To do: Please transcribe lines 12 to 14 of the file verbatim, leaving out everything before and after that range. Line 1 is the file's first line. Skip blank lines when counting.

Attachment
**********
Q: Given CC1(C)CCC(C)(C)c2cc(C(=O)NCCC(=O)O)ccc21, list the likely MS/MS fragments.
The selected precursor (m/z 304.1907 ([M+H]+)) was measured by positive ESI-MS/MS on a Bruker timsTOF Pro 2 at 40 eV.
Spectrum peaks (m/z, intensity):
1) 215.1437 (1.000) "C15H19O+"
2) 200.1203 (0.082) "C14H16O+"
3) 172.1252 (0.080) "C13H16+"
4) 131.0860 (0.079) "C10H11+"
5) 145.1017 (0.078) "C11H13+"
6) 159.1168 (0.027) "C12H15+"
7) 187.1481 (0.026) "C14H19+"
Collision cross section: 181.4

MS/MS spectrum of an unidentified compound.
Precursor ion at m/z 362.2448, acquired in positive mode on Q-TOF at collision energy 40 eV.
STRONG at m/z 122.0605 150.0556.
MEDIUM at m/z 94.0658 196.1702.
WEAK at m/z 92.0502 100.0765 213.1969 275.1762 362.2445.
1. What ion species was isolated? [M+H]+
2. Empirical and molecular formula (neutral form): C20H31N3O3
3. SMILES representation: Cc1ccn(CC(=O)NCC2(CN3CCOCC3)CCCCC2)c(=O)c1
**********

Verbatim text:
MS/MS spectrum of an unidentified compound.
Precursor ion at m/z 362.2448, acquired in positive mode on Q-TOF at collision energy 40 eV.
STRONG at m/z 122.0605 150.0556.